Stephen Chifunyise has won the granddad of Zimbabwean Theatre tag in 2011 through his plays that continue to feature at the Theatre in The Park in Harare. He has quietly noticed that to publish is not always to do a book.
Zimbabwean author, Elizabeth Tshele, more commonly known as NoViolet Bulawayo, did us proud. She won the 2011 Caine Prize for African Writing, beating over 120 writers with her short story ‘Hitting Budapest’ previously published in The Boston Review Vol. 35, no. 6- Nov/Dec 2010. She received the £10,000 prize at a celebratory dinner held at the Bodleian Library, Oxford on July 11.The Caine Prize, widely known as the African Booker is regarded as Africa’s leading literary award. ‘Hitting Budapest’ is a story about children from a ghetto who set out to steal guavas from a very affluent suburb.
Wellingtone Kusema made history in 2011 by publishing the longest novel in the Shona language to date at 108 264 words! Dzimbabwedande, published by Heritage Press is a gigantic 348 paged old world novel about Dumbetumbe’s heroic exploits. This is a very important novel about the evil machinations of the Portuguese during the Mutapa Empire, stretching from the Highvelds down to the Indian and the Atlantic oceans. Here you read about the slave trade, power struggles, love and betrayal. This is a massive show of confidence in the Shona language and for me, Dzimbabwedande could easily pass as the greatest novel by a Zimbabwean in 2011.
Another very amazing new book which has set tongues wagging this year is Watch Ruparanganda’s Genitals Are Assets. It explores the sexual and economic relations amongst the street youths of Harare. The author spent over fifteen months on the streets of Harare and the adjacent areas, slowly and carefully stalking, watching and listening to the street youths in order to understand their life styles and sexual behaviour and also to get to their individual life stories. This book can be read either as an academic or fictional work and that is a great strength.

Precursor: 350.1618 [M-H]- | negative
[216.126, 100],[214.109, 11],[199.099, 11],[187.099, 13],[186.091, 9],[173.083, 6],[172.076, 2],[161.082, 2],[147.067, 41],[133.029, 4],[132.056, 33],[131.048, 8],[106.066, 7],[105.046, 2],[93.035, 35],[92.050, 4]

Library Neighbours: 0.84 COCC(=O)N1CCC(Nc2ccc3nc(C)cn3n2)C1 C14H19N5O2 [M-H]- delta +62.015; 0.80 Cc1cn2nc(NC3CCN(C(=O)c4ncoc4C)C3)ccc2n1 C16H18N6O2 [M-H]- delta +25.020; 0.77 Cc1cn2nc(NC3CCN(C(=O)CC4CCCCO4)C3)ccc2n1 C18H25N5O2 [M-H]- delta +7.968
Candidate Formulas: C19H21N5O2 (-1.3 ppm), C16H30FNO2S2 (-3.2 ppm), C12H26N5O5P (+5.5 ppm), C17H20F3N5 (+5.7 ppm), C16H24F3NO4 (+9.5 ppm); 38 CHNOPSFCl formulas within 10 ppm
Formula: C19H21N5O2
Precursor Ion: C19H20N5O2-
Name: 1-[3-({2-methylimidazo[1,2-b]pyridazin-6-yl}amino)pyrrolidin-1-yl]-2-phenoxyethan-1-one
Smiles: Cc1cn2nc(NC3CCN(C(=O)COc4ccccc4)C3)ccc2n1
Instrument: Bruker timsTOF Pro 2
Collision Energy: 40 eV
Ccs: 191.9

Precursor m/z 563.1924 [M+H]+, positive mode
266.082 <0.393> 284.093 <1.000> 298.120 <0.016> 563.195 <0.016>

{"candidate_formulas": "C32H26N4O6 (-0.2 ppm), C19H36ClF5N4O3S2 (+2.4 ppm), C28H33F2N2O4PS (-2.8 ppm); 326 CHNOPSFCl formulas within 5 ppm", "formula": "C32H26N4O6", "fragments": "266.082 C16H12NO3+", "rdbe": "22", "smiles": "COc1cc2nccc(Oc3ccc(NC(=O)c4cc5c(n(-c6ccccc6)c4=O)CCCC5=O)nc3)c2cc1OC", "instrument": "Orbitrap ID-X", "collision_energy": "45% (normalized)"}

A new company, Diaspora Publishers in the UK has also come up with new and interesting titles like Monica Cheru’s Chivi Sunsets. This is a collection of short stories exploring the African underworld. In one of the stories a man sees his own two boots walking across the room on their own accord! Diaspora Publishers have also brought together the poems performed by local poet, Mbizo Chirasha into one well bound and designed volume entitled Good Morning President.
Prominent Zimbabwean writer Shimmer Chinodya continued to shine in 2011. He launched the German translation of his 2007 Noma Award winning novel, Strife. The German version is called Zwietracht and was translated from English by Dr Manfred Loimeier. Chinodya has also published yet another scintillating novel for young people, entitled Tindo’s Quest. In this story, a twelve year old boy slowly realises that perhaps the woman whom he calls mother is not his real mother!
Some of the books launched this year were by high profile people. They include Prime Minister Morgan Tsvangirai’s memoirs entitled Tsvangirai at the Deep End, Deputy Prime Minister Mutambara’s uncle’s book called Nziramasanga and Wilfred Mhanda’s liberation war memoirs called Memories of a Freedom Fighter.
The Zimbabwean writers’ long standing resolve to form a national umbrella organisation representing their rights and welfare was eventually realised with the election of the first seven member committee of the Zimbabwe Writers Association (ZWA) on June 4. It is chaired by Veteran Poet, Musaemura Zimunya who is deputised by Eresina Hwede. Performing poet, Tinashe Muchuri is the Secretary General. The job ahead is monstrous as they should, among other things, set out to unite the various writer associations in one voice where their welfare is concerned.
By Memory Chirere
(*a version of this article appeared in The Herald of 4 January 2012, page E4.)